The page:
The Co-op movement has announced a "Revolution", but will it develop a politics?

The Co-operative movement has announced a "Revolution" and aims to treble its membership and become a force to be reckoned with. But while it builds on economic success and reasserts its ethics, the politics of the movement remain uncertain.

Brian Landers
24 February 2011

It is said that across the world more people work for co-operatives than for multinational corporations. And yet the impact of the Co-operative Movement on British society is marginal. Now the Co-op has announced a “Revolution” and aims to more than treble its membership and become a force to be reckoned with. The Co-operative Movement, which sprang out of the efforts of the Rochdale Pioneer Society in 1844, was one of the great legacies of Victorian England. It demonstrated that working class people could organize successfully to take control of their lives. As importantly it provided an alternative economic model to the savage laissez faire capitalism being developed at the same time. But as everyone knows it lost the battle and barely restrained capitalism is everywhere triumphant. The Co-op became an interesting historical footnote that could be largely ignored by economics teachers in secondary schools and completely ignored by the gurus of the business schools. Now the leaders of the movement are determined to challenge those perceptions and launch a “Revolution” (their word) that will help change the nature of British society and make it a better place for everyone. Once again they will provide a model to challenge the primacy of crisis-prone capitalism. The Rochdale Pioneers would certainly recognise the ambition of their 21st century successors; whether they would recognise the movement itself is a moot point.

Today's Co-op is not so much a movement as a “Group”. The Co-operative Group is a diversified business empire. Since buying the Somerfield supermarkets it has become the nation's fifth largest food retailer. Its acquisition of the Brittania Building Society has consolidated its position in financial services. It even owns Europe's largest firm of undertakers. The Co-op has 120,000 employees: that's more than half as many again as Marks & Spencers. By any conventional financial measure the Co-op is an incredibly successful business. If its executives wanted to make a few pounds for their members and far more pounds for themselves they could probably float on the stock market like so many of the ill-fated mutual building societies.
Instead they plan a revolution waving the banner of “Corporate Social Responsibility”. It is easy to be cynical about CSR, and rightly so in many cases, but the Co-operative Group has some real achievements to its name, not least in spearheading the development of Fairtrade. Now it has produced an Ethical Operating Plan committing itself to a long list of worthy targets.
I have spent much of my life writing operating plans of one sort or another and approached the Co-op's with considerable scepticism. I was blown away. There are some truly amazing targets that I can't imagine any private company signing up to. Spend £7m a year tackling global poverty with a further £25m microfinance fund support. Press for a reinvigoration of the Jubilee third world debt campaign. Devote £5m a year to tackling UK poverty with 10,000 community initiatives. Support the establishment of 200 Co-operative Schools and campaign for votes at 16. Reduce the Group's greenhouse gas emissions by 35% by 2017 and water consumption by 10% by 2013. And on they go, covering everything from reducing saturated fat consumption to animal welfare to establishing a £20m loan fund for developing co-operatives abroad.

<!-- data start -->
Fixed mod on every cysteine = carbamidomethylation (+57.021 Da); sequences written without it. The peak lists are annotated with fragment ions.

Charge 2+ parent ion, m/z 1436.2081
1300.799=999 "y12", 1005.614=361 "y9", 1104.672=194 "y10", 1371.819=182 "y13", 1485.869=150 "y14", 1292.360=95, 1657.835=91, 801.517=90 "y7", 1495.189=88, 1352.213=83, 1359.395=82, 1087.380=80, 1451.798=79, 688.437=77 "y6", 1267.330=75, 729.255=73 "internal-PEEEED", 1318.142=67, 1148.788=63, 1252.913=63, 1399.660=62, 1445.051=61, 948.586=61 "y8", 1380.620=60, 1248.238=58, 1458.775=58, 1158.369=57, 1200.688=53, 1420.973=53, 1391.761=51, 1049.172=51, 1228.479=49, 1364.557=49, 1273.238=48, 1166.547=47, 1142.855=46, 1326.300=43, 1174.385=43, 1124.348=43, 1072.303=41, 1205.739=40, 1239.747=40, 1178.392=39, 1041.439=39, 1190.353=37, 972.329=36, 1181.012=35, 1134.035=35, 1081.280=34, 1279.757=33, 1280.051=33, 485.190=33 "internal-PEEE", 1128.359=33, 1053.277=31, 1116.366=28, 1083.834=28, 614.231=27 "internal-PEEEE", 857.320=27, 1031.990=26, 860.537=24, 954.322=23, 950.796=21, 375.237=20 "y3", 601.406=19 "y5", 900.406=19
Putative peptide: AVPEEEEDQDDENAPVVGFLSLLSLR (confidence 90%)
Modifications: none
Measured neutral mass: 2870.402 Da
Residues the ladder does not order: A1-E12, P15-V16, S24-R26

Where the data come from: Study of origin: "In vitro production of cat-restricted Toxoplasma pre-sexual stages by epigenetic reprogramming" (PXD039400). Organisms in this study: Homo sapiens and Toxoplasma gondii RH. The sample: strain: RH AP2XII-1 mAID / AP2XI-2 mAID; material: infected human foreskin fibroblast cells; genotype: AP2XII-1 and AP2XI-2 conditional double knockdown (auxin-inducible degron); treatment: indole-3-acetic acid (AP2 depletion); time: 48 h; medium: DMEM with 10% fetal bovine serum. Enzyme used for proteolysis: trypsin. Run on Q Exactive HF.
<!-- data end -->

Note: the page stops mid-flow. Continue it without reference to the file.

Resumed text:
If half the targets are hit the Co-op will have achieved an enormous amount and to commit to spending millions fighting poverty abroad in the depths of a recession at home is incredibly brave.

However it is also deeply depressing. Why does the Co-op feel the need to fight poverty in the UK and support 10,000 individual community initiatives each year? Isn't that what people pay their taxes for? Shouldn't the government be setting really robust environmental targets for every business rather than relying on someone else to take the lead?

Is it more “revolutionary” to fight the cuts in public services or to find ways to live with them? Co-operative Schools may well be a marvellous idea but they could also be used as justification of the Coalition's Big Society rhetoric. It is more than ironic that the Government could use the Co-op's ethical commitment as an argument for reducing public expenditure and thereby avoid the need to increase tax revenues by curbing the tax avoidance practices of the Co-op's competitors.

What is missing is a political framework. It is all very well producing an alternative economic model but however successful that model may be British business is not going to rush to transform itself into battalions of ethically minded co-operatives. Nobody can deny that the Co-op's plans for reducing greenhouse gas emissions are impressive but to have a real impact their actions must be copied by thousands of other firms and that will only happen by government regulation. The Co-op's success with Fairtrade has shown the benefit of setting a good example but it will need effective political campaigning to ensure that the examples being set in this new operational plan are widely imitated.

The economics of the Co-operative Movement have been vindicated. Its ethics are now being reasserted. What remains is to rediscover its politics. One of the most ambitious targets in the new plan is to have 20 million members by 2020. If it can do that, and it's a very big if, perhaps the Co-op really will be able to wield the political clout it deserves and needs.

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